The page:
The “tax bill cometh.” According to the press, this is going to be the single biggest factor to jump-starting economic growth since the invention of the wheel.
Interestingly, even the Fed’s economic projections are suggesting that economic growth will pick up over the next two years from the impact of tax cuts. (Chart is the average of the range of the Fed’s estimates.)
Of course, you should note the Federal Reserve has NEVER accurately forecasted future economic growth. In fact, it has become an annual tradition of over-estimating growth and then slowly ratcheting down estimates as reality failed to achieve overly optimistic assumptions.
However, despite the Administrations hopes of long-term economic growth rates of 3% or more, in order to pay for the deficits created by cutting revenue, even the Fed has maintained their long-run outlook of less that 2% annualized growth. (Down from 2.7% in 2011) Hardly the supportive stamp of endorsement for the “greatest tax cut” of all-time.
But for economic growth to blossom, the consumer will have to pull their weight given consumption makes up roughly 70% of GDP. The problem, as witnessed by the latest retail sales report, is that consumptive spending is far weaker than headlines suggest.
On Thursday, the retail sales report for November clicked up 0.8%. Good news, right?
Not so fast.
First, sales of gasoline, which directly impacts consumers ability to spend money on other stuff, rose sharply due to higher oil prices and comprised 1/3rd of the increase. Secondly, building products also rose sharply from the ongoing impact of rebuilding from recent hurricanes and fires. Again, this isn’t healthy longer-term either as replacing lost possessions drags forward future consumptive capacity.
But what the headlines miss is the growth in the population. The chart below shows retails sales divided by those actually counted as part of the labor force. (You’ve got to have a job to buy stuff, right?)
As you can see, retail sales per labor force participant was on a 5% annualized growth trend beginning in 1992. However, after the financial crisis, the gap below that long-term trend has yet to be filled as there is a 22.7% deficit from the long-term trend. (If we included the entirety of the population, given the number of people outside of the labor force that are still consuming, the trajectory would be worse.)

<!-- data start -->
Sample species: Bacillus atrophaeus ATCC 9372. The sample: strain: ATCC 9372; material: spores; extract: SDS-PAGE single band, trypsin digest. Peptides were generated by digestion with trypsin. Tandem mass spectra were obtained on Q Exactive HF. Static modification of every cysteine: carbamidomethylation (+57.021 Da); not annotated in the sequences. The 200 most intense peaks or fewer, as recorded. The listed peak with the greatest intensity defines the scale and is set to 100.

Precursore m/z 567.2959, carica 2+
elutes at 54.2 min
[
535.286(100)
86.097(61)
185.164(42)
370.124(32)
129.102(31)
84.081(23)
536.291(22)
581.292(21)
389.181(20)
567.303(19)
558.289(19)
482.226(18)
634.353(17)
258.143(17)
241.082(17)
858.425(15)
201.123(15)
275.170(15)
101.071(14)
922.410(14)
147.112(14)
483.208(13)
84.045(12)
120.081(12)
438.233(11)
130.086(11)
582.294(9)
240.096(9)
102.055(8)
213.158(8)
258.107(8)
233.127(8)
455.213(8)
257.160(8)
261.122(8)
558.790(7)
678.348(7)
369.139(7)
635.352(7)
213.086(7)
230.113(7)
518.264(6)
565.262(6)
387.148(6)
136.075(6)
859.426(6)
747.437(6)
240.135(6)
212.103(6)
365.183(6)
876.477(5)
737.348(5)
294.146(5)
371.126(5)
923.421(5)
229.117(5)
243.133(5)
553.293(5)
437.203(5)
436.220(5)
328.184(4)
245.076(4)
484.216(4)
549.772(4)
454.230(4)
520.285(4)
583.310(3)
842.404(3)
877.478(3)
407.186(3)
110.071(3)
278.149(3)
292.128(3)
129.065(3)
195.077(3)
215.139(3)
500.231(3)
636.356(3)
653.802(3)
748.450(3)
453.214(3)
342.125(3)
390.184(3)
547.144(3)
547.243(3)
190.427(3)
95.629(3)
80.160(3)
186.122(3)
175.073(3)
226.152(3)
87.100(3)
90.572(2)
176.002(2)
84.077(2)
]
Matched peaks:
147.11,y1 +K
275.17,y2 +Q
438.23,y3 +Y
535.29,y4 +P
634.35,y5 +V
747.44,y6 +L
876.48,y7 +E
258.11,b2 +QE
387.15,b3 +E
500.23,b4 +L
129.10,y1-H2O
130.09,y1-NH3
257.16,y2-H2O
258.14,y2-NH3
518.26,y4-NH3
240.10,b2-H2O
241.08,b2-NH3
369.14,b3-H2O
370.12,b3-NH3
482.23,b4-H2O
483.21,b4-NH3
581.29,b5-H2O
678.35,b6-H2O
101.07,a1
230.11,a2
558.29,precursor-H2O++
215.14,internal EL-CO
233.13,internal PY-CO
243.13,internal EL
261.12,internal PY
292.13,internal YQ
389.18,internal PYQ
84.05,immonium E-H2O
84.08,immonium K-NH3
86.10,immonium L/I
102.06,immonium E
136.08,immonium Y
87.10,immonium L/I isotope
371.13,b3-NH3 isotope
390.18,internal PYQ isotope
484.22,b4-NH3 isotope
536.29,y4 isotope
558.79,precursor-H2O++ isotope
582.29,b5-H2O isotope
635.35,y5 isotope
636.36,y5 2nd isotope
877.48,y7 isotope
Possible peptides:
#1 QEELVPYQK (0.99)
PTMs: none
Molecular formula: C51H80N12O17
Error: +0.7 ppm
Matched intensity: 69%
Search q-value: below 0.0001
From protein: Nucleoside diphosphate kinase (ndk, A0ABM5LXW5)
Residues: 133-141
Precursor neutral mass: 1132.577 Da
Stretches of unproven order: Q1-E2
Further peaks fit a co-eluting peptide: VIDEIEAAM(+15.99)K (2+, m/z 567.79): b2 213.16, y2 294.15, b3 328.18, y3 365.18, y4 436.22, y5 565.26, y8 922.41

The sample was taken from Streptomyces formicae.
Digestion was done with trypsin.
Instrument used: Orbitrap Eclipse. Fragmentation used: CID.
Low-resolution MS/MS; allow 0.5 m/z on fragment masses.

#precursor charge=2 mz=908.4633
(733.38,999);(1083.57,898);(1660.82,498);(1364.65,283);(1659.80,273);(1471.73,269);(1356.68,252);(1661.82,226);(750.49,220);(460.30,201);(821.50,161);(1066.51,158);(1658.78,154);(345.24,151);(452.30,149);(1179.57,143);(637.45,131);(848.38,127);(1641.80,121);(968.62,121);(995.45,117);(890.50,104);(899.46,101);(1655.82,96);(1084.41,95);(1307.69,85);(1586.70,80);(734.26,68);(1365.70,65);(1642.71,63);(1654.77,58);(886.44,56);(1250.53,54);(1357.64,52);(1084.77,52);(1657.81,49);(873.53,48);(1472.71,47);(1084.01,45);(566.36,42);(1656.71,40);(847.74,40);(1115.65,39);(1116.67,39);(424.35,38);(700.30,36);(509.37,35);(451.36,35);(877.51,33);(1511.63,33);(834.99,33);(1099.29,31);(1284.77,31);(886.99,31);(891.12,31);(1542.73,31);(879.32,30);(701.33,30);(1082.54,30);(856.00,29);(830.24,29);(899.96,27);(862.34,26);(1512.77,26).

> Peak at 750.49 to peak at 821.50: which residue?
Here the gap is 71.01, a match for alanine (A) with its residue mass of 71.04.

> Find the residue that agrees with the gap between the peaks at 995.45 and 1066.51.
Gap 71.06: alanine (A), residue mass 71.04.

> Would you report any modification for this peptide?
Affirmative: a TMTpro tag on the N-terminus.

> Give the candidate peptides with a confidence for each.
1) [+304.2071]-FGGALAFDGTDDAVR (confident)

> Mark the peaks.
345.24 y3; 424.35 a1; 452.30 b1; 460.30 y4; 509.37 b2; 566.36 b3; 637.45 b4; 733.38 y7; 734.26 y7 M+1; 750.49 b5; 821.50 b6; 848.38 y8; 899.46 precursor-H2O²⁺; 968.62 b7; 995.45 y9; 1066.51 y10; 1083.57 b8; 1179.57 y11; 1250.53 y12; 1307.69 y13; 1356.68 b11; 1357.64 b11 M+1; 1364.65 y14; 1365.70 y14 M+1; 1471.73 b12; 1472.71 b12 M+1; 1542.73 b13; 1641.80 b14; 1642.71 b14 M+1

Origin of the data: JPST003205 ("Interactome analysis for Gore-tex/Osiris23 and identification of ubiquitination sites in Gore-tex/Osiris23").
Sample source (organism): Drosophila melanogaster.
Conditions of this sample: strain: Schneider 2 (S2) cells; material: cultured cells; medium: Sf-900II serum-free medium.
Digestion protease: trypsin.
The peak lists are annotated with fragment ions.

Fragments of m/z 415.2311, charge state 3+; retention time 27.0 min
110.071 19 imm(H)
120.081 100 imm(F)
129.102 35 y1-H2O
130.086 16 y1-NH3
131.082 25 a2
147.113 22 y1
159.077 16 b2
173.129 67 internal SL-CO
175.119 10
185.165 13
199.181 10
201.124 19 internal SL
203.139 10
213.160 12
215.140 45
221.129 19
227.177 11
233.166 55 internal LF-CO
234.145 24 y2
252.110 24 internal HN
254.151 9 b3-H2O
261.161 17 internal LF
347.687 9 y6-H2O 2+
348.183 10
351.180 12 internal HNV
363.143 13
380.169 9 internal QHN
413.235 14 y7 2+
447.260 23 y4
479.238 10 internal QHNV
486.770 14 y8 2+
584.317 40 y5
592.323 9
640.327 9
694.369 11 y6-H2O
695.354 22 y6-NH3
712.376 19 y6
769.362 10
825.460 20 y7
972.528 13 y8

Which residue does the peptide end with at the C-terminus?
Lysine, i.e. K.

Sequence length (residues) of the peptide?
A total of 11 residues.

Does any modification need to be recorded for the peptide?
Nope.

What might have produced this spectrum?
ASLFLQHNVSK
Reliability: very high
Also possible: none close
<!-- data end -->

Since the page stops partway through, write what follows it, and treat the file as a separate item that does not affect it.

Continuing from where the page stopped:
But wait, retail sales were really strong in November?
Again, not so fast.
The chart below shows the annual % change of retail sales per labor force participant. The trend has been weakening since the beginning of 2017 and shows little sign of increasing currently.
While tax cuts may provide a temporary boost to after-tax incomes, that income will simply be absorbed by higher energy, gasoline, health care and borrowing costs. This is why, 80% of Americans continue to live paycheck-to-paycheck and have little saved in the bank. It is also why, as wages have continued to stagnate, that the cost of living now exceeds what incomes and debt increases can sustain.
Yes, corporations will do well under the “tax reform” plan, and while the average American may well see an increase in take-home pay, it will unlikely change their financial situation much. As a result, economic growth will likely remain weak as the deficit expands to $1 Trillion over the next couple of years and Federal debt marches toward $32 trillion. As noted by the CFRB
So, when someone acts astonished that things didn’t work out as planned…just remind them that “ignorance is no excuse.”
Just something to think about as you catch up on your weekend reading list.
Research / Interesting Reads
“When the music stops in terms of liquidity, things will get complicated. But as long as the music is playing, you’ve got to get up and dance. We’re still dancing.” – Chuck Prince, Citigroup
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